Platinum is a musical with a book by Will Holt and Bruce Vilanch, music by Gary William Friedman, and lyrics by Holt. Set in a Hollywood recording studio, it centers on Lila Halliday, a star of 1940s and 1950s movie musicals who is attempting a comeback. In the process, she falls for a young rock star named Dan Riley.Pokey Mom
"Pokey Mom" is the tenth episode of the twelfth season of the American animated sitcom The Simpsons. It originally aired on the Fox network in the United States on January 14, 2001. In the episode, Marge befriends Jack Crowley, a convict who she believes has some artistic potential. With Marge's help, Jack is granted parole and finds a mural-painting job at Springfield Elementary School. Meanwhile, Homer suffers from a back injury and goes to see a chiropractor. Despite this his pain remains and it is not until he accidentally falls backwards onto a garbage can that his back injury disappears. Homer makes a successful business out of this injury-healing garbage can, much to the dismay of chiropractors in town.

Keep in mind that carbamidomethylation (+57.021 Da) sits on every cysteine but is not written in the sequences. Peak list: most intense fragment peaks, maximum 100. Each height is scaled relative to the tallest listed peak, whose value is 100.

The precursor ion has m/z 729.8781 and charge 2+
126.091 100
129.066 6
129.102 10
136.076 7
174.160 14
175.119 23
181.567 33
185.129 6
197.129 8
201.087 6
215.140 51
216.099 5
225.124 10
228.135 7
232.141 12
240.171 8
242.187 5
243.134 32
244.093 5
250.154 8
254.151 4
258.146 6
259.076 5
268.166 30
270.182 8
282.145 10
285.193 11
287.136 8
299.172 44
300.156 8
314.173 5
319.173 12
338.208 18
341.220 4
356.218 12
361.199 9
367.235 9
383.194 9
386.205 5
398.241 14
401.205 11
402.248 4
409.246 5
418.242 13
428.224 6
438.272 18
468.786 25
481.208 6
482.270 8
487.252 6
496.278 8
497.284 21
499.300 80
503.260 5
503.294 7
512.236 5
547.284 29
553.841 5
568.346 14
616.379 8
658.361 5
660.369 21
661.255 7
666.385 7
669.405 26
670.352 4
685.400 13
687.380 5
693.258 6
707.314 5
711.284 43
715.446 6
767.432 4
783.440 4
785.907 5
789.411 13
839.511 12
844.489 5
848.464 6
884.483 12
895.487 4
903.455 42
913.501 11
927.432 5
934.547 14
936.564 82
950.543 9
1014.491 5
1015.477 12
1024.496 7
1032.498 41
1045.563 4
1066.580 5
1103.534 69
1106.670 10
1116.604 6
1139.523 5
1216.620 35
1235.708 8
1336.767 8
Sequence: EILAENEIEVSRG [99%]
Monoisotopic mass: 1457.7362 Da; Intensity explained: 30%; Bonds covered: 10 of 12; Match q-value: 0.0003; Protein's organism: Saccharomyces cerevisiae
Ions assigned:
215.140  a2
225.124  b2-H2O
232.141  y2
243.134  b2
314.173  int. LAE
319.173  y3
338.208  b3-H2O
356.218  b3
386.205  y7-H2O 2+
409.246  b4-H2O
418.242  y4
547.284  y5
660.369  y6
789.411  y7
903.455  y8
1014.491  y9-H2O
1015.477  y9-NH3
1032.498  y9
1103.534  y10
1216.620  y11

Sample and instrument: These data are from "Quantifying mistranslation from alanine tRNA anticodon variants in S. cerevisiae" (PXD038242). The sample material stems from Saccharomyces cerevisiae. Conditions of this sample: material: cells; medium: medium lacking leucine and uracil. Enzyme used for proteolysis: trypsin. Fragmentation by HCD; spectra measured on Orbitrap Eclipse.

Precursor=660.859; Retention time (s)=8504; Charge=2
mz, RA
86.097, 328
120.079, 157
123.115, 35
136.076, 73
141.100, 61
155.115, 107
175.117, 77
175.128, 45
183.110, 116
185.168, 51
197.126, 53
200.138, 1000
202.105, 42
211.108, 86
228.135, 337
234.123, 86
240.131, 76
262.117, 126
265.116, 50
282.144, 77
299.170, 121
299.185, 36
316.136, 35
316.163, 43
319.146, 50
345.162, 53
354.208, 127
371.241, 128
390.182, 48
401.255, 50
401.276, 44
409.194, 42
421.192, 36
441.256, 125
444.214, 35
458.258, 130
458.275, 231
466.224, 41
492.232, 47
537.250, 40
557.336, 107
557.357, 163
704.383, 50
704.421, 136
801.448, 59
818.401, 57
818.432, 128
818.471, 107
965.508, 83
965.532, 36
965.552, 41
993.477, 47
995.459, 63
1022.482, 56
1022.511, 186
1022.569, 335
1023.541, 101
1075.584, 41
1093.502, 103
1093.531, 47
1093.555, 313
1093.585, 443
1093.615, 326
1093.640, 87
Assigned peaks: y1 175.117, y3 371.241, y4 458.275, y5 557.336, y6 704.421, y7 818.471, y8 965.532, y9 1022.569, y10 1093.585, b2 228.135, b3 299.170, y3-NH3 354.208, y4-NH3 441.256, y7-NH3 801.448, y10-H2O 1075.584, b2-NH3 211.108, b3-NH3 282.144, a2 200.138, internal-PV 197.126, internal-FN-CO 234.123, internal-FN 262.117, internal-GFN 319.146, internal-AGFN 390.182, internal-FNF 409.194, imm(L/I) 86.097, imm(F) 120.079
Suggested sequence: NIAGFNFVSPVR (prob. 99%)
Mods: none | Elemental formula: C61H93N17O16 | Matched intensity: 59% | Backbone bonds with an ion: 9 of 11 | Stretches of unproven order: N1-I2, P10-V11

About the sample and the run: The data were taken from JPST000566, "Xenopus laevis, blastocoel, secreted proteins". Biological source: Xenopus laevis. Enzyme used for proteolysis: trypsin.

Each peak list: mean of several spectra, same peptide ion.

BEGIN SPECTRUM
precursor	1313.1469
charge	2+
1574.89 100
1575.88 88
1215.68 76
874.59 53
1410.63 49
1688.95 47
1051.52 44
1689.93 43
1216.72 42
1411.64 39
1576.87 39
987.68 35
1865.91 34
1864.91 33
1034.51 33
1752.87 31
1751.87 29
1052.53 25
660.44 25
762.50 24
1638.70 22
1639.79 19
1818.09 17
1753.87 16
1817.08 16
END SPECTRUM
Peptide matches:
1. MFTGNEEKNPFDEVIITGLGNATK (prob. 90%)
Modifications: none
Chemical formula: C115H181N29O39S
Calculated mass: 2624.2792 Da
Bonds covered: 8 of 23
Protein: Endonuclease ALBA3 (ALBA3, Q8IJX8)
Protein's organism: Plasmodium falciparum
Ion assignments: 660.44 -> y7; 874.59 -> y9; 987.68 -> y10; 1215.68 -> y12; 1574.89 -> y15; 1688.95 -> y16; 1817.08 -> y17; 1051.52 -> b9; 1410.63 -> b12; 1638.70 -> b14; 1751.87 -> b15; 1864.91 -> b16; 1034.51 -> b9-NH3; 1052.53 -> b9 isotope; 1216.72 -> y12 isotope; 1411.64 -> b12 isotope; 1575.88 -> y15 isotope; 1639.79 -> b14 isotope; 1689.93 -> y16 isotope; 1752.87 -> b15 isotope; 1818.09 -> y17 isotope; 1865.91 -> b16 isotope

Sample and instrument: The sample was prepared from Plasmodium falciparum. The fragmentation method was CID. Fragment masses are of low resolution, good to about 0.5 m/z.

The episode was written by Tom Martin and directed by Bob Anderson, and it features guest appearances from Michael Keaton as Jack, Charles Napier as a prison warden, Robert Schimmel as a prisoner, and Bruce Vilanch as himself. The title "Pokey Mom" is a pun on the video game franchise "Pokémon" and the term "pokey", a nickname given to prisons. "Pokey Mom" has been met with generally negative reviews from critics, being described as bland and drawn out. The staff members of the series received complaints from chiropractors after it aired, and some chiropractors have characterized the portrayal of the profession in the episode as stereotypical. Around 8.79 million American homes tuned in to watch the episode during its original airing, and in 2009 it was released on DVD along with the rest of the episodes of the twelfth season.Sex Over the Phone (song)